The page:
damage award on the RICO recovery adequately compensates plaintiff for the actual damages suffered and obviates the need to award prejudgment interest. Indeed, there was evidence introduced by the defendants that the value of the diverted estate assets was actually enhanced during the period of the wrongdoing. In addition, the Court notes that the plaintiff has not even alleged, no less proven, that the defendants charged excessive or unduly high fees for their services. Finally, the jury has already returned a verdict against one of the defendants, David Steinberg, for punitive damages in the amount of $ 1,000,000.
While denying an award of prejudgment interest based on the particular circumstances of this case, the Court observes that the Second Circuit has yet to decide whether prejudgment interest is ever available on a RICO verdict. At least one Court in this Circuit has suggested that prejudgment interest should not be available on a RICO verdict. In Nu-Life Const. v. Board of Education, 789 F. Supp. 103 (E.D.N.Y. 1992), the Court denied plaintiff prejudgment interest, stating "it appears that interest awards under RICO are unnecessary to fairly compensate a successful plaintiff." Id. at 105. The Nu-Life Court based its reasoning on the holding in Trans World Airlines, Inc. v. Hughes, 449 F.2d 51, 80 (2d Cir. 1971), in which the Court found that the treble damages provided under the Clayton Act sufficiently compensated the plaintiff and made an award of prejudgment interest unnecessary. In Trans World Airlines, Inc., the Court asserted that "it is reasonable to interpret Congress's silence on the matter as indicating that trebled damages are sufficient penalty and that interest need not be included." Id. at 80.
The main function of an award of prejudgment interest is to fully compensate a plaintiff for damages suffered. See Rolf v. Blyth, Eastman Dillon & Co., Inc., 637 F.2d 77 (2d Cir. 1980) ("An award of prejudgment interest is in the first instance, compensatory. . ."). Where, as in this case, the Court trebles the damages pursuant to the RICO statute (18 U.S.C. § 1964(c)), awarding prejudgment interest will probably be unnecessary; treble damages will usually more than adequately compensate a plaintiff for actual damages suffered.
However, the Court recognizes the possibility that exceptional circumstances may exist -- specifically, where treble damages do not adequately compensate a plaintiff for the actual damages suffered, or where a defendant has sought unreasonably and unfairly to delay or obstruct the course of litigation -- warranting the imposition of prejudgment interest on a RICO judgment. See General Facilities v. Nat. Marine Service, 664 F.2d 672 (8th Cir. 1981) ("Prejudgment interest serves at least two purposes: (1) it helps compensate plaintiffs for the true cost of money damages they have incurred, and (2) where liability and the amount of damages are fairly certain, it promotes settlement and deters an attempt to benefit unfairly from the inherent delays of litigation." Id. at 674). Such exceptional circumstances are not present in this case, and the Court accordingly declines to grant plaintiff's request for prejudgment interest.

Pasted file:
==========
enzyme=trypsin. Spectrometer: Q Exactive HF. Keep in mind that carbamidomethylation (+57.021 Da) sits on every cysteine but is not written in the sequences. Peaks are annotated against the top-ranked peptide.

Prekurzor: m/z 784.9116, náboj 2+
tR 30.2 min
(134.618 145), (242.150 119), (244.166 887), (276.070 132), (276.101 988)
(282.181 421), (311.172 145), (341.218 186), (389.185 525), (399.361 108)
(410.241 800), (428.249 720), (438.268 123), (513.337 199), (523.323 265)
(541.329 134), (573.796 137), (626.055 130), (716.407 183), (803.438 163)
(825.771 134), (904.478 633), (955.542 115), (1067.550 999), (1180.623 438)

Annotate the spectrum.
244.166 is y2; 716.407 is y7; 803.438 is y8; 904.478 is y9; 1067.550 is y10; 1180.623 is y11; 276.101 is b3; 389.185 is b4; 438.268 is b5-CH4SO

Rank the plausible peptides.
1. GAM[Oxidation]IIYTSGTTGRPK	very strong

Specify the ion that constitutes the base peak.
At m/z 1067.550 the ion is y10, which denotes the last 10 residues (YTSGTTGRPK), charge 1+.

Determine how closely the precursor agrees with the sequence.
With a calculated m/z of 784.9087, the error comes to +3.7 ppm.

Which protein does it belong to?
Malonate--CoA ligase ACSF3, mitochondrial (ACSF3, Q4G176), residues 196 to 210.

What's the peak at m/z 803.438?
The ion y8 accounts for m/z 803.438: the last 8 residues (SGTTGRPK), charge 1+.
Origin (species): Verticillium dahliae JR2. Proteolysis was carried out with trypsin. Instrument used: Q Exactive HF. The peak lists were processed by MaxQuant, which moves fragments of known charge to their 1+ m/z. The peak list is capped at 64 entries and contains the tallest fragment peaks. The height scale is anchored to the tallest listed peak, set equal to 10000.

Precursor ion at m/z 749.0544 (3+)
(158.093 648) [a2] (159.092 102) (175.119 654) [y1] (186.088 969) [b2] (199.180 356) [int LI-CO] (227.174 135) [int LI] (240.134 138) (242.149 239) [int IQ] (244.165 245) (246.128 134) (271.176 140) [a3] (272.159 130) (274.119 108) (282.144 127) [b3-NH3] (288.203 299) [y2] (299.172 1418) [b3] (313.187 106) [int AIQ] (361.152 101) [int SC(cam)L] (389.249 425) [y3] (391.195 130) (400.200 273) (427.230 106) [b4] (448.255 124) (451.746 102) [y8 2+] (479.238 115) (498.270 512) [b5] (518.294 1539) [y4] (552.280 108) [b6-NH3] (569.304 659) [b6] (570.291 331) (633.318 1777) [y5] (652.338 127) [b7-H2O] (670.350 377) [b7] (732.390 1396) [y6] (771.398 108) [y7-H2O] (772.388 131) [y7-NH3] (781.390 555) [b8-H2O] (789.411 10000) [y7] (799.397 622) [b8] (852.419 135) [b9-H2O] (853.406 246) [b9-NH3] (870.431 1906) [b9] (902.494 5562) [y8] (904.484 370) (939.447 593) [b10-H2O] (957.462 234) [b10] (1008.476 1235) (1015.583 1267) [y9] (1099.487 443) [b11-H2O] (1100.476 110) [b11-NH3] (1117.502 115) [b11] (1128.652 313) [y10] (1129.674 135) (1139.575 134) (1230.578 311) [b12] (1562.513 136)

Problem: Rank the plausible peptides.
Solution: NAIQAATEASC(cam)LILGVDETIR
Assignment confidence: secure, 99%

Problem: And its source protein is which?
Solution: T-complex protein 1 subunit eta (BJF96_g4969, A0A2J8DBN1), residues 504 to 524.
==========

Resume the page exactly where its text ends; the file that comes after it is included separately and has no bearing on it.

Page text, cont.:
Plaintiff cites Tri Component Products Corp. v. Benarroch, RICO Bus. Disp. Guide § 7017 (S.D.N.Y. 1988), in which the Court awarded prejudgment interest on a RICO recovery, to support its claim for prejudgment interest. The Court in Tri Component Products Corp. did not provide reasoning for awarding prejudgment interest on top of the treble damages award. Nevertheless, this case is distinguishable from Tri Component Products Corp.. In Tri Component Products Corp., in contrast to this case, the Court entered judgment on default against the defendant and accepted verbatim the Magistrate's Recommended Order, to which the defendants filed no objections. In addition, as we have noted in this case, plaintiff has already been awarded $ 1,000,000 in punitive damages.
Incredibly, plaintiff also cites Bankers Trust v. Rhoades, 859 F.2d 1096 (2d Cir. 1988), cert denied, 490 U.S. 1007, 104 L. Ed. 2d 158, 109 S. Ct. 1642 (1989), for the proposition that an award of prejudgment interest is appropriate on a RICO recovery. Despite the fact that the Bankers Trust decision neither involved nor mentioned prejudgment interest, plaintiff writes that ". . . the Second Circuit had previously held in Banker's Trust that prejudgment interest is consistent with the Congressional intent underlying the RICO statute. . ." Plaintiff's Letter, dated Dec. 22, 1992, p. 3. Plaintiff seems to draw the conclusion that prejudgment interest is a logical extension of the general language in the Court's decision about the need to fully compensate a victorious RICO plaintiff. This Court disagrees with and declines to accept plaintiff's strained and dubious reading of the Banker's Trust decision.
In sum, the Court denies plaintiff's request for prejudgment interest on its RICO recovery. The Court recognizes that extraordinary circumstances may exist warranting prejudgment interest on a RICO verdict, but finds that those circumstances are not present in this case.
KENNETH CONBOY, U.S.D.J.
Dated: New York, New York
January 4, 1993